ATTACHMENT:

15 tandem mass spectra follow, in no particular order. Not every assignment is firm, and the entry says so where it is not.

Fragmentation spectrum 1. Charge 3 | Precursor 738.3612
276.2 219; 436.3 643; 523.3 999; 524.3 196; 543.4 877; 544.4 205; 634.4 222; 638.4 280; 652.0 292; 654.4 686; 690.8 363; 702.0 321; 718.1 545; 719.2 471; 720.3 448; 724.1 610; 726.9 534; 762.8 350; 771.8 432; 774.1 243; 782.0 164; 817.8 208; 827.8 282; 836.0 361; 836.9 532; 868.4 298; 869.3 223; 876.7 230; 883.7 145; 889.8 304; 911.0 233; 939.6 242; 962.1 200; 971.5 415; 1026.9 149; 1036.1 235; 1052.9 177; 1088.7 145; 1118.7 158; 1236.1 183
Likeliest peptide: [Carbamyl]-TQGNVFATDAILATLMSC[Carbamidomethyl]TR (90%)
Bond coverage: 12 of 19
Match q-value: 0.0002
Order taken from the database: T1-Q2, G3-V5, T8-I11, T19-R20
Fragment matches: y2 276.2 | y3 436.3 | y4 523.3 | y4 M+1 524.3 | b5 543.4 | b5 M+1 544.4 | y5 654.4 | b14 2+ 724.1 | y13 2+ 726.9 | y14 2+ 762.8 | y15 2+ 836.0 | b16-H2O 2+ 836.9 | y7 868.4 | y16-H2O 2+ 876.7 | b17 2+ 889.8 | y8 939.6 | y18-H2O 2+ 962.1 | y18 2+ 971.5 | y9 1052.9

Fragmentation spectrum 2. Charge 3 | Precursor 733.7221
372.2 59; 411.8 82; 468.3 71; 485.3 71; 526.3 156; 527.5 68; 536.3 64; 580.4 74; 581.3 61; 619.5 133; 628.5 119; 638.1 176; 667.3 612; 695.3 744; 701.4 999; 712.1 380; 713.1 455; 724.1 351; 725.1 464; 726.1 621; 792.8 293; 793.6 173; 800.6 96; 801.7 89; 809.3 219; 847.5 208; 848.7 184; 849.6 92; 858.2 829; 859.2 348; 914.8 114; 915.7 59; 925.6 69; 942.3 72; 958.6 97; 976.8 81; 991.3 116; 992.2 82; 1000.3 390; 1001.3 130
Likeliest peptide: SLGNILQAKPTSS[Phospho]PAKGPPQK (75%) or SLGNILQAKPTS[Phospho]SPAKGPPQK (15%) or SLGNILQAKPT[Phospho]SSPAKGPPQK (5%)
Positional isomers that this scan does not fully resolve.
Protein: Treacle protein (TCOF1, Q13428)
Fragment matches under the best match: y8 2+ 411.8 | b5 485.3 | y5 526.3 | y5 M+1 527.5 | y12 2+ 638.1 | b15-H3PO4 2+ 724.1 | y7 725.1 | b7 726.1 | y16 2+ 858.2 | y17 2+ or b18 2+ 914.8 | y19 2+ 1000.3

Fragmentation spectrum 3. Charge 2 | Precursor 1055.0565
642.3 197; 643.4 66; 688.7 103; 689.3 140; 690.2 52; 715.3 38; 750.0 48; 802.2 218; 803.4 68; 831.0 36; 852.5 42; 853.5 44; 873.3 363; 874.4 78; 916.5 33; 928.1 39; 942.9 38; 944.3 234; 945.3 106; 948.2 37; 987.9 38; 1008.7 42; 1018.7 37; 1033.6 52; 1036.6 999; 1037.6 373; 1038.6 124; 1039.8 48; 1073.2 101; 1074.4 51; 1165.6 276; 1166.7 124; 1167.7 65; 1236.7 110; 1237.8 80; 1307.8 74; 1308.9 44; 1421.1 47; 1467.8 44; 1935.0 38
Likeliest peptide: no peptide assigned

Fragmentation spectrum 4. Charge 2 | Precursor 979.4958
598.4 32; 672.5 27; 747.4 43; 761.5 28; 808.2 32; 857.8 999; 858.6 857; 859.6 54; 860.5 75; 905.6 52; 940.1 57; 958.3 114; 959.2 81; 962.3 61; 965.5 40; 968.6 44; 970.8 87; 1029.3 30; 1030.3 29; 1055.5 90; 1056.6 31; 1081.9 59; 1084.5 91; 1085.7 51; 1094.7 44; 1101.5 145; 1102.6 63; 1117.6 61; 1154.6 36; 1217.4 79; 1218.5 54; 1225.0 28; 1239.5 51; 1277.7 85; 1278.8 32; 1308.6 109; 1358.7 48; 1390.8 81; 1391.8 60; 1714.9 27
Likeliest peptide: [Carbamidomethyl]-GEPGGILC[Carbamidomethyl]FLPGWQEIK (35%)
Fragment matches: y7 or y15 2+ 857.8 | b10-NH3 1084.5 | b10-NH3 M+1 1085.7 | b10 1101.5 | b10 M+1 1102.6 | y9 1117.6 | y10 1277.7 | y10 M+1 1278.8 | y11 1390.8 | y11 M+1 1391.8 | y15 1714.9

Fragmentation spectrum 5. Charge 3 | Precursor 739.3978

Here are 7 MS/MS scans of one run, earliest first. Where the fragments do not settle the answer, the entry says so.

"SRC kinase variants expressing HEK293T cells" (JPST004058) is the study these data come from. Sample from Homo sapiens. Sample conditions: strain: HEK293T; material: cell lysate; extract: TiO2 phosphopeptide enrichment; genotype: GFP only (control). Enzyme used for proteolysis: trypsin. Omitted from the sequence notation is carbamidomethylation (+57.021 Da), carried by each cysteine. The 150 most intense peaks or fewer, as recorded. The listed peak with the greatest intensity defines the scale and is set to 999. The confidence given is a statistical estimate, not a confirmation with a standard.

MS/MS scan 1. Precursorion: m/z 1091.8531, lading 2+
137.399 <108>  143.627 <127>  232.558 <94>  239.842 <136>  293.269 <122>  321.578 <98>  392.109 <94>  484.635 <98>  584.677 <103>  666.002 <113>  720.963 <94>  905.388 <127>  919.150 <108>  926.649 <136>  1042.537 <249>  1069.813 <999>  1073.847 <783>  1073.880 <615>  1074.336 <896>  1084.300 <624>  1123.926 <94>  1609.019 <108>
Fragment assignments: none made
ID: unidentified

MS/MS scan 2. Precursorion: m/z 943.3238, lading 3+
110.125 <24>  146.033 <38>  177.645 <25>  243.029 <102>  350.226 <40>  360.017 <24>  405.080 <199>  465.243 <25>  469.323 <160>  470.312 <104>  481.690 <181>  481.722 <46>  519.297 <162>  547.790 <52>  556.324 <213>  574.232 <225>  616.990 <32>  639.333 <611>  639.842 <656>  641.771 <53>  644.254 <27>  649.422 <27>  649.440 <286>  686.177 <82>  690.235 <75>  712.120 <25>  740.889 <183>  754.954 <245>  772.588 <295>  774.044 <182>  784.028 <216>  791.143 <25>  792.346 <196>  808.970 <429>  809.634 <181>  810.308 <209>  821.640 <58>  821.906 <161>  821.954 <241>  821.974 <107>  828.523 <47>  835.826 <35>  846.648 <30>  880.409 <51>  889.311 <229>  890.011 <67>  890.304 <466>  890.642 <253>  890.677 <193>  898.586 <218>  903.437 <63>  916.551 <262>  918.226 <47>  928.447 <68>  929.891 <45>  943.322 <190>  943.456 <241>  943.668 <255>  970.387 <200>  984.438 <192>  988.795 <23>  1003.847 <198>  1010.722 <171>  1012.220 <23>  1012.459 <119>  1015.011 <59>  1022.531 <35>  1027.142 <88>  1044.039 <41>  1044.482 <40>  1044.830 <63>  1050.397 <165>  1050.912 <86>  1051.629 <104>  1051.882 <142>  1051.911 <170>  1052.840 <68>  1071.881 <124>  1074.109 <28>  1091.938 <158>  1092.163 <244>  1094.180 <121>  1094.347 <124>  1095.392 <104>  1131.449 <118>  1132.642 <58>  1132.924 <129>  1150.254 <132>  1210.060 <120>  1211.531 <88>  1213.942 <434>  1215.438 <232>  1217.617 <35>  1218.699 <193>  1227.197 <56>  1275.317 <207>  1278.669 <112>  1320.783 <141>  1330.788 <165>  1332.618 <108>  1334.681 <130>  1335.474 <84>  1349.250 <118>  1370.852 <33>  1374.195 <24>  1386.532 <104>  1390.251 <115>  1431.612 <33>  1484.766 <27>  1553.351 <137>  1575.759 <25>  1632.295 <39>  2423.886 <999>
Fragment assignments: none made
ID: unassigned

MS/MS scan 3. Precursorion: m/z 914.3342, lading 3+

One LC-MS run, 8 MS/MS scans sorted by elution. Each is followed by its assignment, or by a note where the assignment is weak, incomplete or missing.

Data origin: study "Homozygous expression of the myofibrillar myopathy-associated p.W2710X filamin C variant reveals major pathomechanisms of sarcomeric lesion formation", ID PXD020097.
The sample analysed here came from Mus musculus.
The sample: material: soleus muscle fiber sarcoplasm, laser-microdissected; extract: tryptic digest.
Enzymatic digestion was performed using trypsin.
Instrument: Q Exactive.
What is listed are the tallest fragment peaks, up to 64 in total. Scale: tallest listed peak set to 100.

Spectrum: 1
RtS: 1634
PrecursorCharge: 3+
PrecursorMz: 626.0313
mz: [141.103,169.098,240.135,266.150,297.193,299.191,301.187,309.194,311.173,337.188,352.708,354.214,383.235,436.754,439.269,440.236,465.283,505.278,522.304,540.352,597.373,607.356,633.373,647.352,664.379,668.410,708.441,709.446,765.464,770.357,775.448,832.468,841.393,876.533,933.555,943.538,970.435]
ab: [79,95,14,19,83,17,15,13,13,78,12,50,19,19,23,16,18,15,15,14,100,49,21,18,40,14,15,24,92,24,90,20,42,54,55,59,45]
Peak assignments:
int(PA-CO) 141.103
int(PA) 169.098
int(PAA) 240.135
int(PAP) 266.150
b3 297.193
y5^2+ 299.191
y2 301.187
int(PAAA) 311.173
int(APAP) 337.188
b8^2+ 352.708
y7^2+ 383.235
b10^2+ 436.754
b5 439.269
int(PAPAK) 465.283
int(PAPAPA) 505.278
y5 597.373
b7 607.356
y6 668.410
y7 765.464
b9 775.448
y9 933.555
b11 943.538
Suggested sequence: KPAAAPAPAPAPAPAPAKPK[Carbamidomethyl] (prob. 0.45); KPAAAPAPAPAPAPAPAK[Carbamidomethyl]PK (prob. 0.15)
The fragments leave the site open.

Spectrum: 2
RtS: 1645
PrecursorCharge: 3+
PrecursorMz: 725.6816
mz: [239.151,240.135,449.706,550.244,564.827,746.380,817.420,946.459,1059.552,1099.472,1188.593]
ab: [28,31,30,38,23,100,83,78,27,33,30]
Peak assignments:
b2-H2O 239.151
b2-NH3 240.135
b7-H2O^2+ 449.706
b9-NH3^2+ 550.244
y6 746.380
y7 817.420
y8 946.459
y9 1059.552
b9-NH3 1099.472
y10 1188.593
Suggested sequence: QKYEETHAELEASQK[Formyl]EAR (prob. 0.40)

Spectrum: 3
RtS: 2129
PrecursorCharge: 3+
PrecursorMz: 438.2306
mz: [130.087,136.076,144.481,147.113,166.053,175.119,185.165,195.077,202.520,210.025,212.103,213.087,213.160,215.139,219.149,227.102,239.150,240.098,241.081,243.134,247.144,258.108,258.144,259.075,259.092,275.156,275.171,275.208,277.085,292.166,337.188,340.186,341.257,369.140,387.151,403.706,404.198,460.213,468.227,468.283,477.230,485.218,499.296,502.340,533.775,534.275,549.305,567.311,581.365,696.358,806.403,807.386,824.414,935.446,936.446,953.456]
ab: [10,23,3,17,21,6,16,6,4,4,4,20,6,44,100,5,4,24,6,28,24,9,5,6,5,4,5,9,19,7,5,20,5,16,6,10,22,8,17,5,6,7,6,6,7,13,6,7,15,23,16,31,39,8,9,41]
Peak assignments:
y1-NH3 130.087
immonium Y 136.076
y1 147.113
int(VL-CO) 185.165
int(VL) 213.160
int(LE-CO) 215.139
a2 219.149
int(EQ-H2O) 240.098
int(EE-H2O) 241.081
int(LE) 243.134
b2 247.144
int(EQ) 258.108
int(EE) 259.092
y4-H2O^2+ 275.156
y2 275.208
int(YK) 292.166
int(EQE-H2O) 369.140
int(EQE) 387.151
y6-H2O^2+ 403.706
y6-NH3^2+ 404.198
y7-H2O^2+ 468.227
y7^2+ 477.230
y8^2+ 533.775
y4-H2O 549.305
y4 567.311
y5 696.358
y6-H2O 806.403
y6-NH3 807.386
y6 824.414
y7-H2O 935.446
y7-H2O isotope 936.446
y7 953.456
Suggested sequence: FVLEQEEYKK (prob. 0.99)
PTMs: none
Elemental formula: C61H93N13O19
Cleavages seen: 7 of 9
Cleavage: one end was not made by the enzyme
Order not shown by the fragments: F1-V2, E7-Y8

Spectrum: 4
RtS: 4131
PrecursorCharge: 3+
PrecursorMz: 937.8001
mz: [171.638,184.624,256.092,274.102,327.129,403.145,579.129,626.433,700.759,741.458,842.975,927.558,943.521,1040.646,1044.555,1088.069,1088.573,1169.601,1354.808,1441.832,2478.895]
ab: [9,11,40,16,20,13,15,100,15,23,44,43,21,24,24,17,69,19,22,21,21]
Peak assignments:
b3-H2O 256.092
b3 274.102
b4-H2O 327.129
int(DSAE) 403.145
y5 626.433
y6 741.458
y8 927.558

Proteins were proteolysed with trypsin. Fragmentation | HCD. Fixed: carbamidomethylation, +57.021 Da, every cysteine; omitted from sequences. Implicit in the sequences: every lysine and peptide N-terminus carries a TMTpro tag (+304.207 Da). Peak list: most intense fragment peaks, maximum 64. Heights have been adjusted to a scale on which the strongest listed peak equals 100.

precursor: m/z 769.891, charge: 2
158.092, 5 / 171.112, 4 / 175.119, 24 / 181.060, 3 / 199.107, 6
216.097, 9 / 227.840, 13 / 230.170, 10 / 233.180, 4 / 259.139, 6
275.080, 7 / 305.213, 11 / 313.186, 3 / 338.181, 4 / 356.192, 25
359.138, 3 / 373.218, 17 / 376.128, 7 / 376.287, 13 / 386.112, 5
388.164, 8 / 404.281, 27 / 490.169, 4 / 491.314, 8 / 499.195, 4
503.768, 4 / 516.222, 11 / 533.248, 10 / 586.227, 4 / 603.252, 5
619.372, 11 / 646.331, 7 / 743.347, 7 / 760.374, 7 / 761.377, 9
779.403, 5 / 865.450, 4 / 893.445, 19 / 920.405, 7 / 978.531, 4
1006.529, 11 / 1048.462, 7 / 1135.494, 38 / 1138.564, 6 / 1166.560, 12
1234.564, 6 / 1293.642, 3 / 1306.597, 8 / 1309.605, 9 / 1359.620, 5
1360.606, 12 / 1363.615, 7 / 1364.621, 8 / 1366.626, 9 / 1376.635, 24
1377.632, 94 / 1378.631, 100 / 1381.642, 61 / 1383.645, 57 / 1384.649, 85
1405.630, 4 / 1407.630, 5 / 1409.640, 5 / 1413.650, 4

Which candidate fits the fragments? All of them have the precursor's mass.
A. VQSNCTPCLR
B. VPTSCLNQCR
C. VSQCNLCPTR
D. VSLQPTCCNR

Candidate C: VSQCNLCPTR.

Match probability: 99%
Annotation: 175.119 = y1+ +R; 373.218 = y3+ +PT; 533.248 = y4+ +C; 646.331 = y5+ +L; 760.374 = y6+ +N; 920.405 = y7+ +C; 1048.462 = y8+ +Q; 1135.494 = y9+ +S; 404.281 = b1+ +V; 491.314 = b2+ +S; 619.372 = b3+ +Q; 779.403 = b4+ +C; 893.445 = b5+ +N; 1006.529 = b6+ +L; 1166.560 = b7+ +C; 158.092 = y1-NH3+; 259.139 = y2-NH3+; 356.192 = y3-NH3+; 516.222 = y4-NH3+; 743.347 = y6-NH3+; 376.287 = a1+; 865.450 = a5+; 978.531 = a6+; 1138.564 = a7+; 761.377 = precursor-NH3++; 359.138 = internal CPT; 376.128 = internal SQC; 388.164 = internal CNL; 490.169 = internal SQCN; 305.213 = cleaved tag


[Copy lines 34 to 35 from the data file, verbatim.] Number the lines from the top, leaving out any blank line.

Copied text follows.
One LC-MS run, 8 MS/MS scans sorted by elution. Each is followed by its assignment, or by a note where the assignment is weak, incomplete or missing.

Data origin: study "Homozygous expression of the myofibrillar myopathy-associated p.W2710X filamin C variant reveals major pathomechanisms of sarcomeric lesion formation", ID PXD020097.